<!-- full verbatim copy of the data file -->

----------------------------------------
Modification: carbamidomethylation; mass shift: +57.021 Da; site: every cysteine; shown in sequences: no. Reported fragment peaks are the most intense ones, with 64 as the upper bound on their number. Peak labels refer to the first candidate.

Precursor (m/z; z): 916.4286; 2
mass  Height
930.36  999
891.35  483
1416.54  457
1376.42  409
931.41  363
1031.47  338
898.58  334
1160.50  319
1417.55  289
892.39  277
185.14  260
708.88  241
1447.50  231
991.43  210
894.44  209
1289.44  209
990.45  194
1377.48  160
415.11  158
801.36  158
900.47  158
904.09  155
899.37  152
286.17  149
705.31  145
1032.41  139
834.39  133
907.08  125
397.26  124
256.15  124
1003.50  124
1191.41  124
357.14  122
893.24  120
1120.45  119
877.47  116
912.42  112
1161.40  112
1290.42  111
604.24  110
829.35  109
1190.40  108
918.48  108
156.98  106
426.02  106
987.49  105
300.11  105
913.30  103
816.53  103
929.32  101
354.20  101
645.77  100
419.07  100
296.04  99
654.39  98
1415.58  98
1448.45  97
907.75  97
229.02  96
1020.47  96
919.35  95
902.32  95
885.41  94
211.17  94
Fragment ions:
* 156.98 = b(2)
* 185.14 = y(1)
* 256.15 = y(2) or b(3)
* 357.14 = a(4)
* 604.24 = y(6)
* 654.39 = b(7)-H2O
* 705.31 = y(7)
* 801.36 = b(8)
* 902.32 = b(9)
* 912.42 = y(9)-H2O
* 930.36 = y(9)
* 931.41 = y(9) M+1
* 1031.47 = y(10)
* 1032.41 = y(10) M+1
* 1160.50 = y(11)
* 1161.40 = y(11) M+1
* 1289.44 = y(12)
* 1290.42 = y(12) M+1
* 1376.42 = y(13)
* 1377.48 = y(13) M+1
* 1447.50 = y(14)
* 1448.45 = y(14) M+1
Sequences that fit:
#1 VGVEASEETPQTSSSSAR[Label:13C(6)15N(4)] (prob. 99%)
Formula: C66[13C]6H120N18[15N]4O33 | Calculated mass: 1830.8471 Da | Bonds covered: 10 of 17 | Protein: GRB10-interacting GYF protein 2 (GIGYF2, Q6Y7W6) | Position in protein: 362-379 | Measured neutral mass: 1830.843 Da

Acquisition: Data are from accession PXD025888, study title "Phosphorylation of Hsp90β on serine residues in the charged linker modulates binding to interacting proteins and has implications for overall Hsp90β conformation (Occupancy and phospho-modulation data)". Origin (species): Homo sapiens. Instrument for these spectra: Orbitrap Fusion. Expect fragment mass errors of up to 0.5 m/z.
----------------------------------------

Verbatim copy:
Modification: carbamidomethylation; mass shift: +57.021 Da; site: every cysteine; shown in sequences: no. Reported fragment peaks are the most intense ones, with 64 as the upper bound on their number. Peak labels refer to the first candidate.

Precursor (m/z; z): 916.4286; 2
mass  Height
930.36  999
891.35  483
1416.54  457
1376.42  409
931.41  363
1031.47  338
898.58  334
1160.50  319
1417.55  289
892.39  277
185.14  260
708.88  241
1447.50  231
991.43  210
894.44  209
1289.44  209
990.45  194
1377.48  160
415.11  158
801.36  158
900.47  158
904.09  155
899.37  152
286.17  149
705.31  145
1032.41  139
834.39  133
907.08  125
397.26  124
256.15  124
1003.50  124
1191.41  124
357.14  122
893.24  120
1120.45  119
877.47  116
912.42  112
1161.40  112
1290.42  111
604.24  110
829.35  109
1190.40  108
918.48  108
156.98  106
426.02  106
987.49  105
300.11  105
913.30  103
816.53  103
929.32  101
354.20  101
645.77  100
419.07  100
296.04  99
654.39  98
1415.58  98
1448.45  97
907.75  97
229.02  96
1020.47  96
919.35  95
902.32  95
885.41  94
211.17  94
Fragment ions:
* 156.98 = b(2)
* 185.14 = y(1)
* 256.15 = y(2) or b(3)
* 357.14 = a(4)
* 604.24 = y(6)
* 654.39 = b(7)-H2O
* 705.31 = y(7)
* 801.36 = b(8)
* 902.32 = b(9)
* 912.42 = y(9)-H2O
* 930.36 = y(9)
* 931.41 = y(9) M+1
* 1031.47 = y(10)
* 1032.41 = y(10) M+1
* 1160.50 = y(11)
* 1161.40 = y(11) M+1
* 1289.44 = y(12)
* 1290.42 = y(12) M+1
* 1376.42 = y(13)
* 1377.48 = y(13) M+1
* 1447.50 = y(14)
* 1448.45 = y(14) M+1
Sequences that fit:
#1 VGVEASEETPQTSSSSAR[Label:13C(6)15N(4)] (prob. 99%)
Formula: C66[13C]6H120N18[15N]4O33 | Calculated mass: 1830.8471 Da | Bonds covered: 10 of 17 | Protein: GRB10-interacting GYF protein 2 (GIGYF2, Q6Y7W6) | Position in protein: 362-379 | Measured neutral mass: 1830.843 Da

Acquisition: Data are from accession PXD025888, study title "Phosphorylation of Hsp90β on serine residues in the charged linker modulates binding to interacting proteins and has implications for overall Hsp90β conformation (Occupancy and phospho-modulation data)". Origin (species): Homo sapiens. Instrument for these spectra: Orbitrap Fusion. Expect fragment mass errors of up to 0.5 m/z.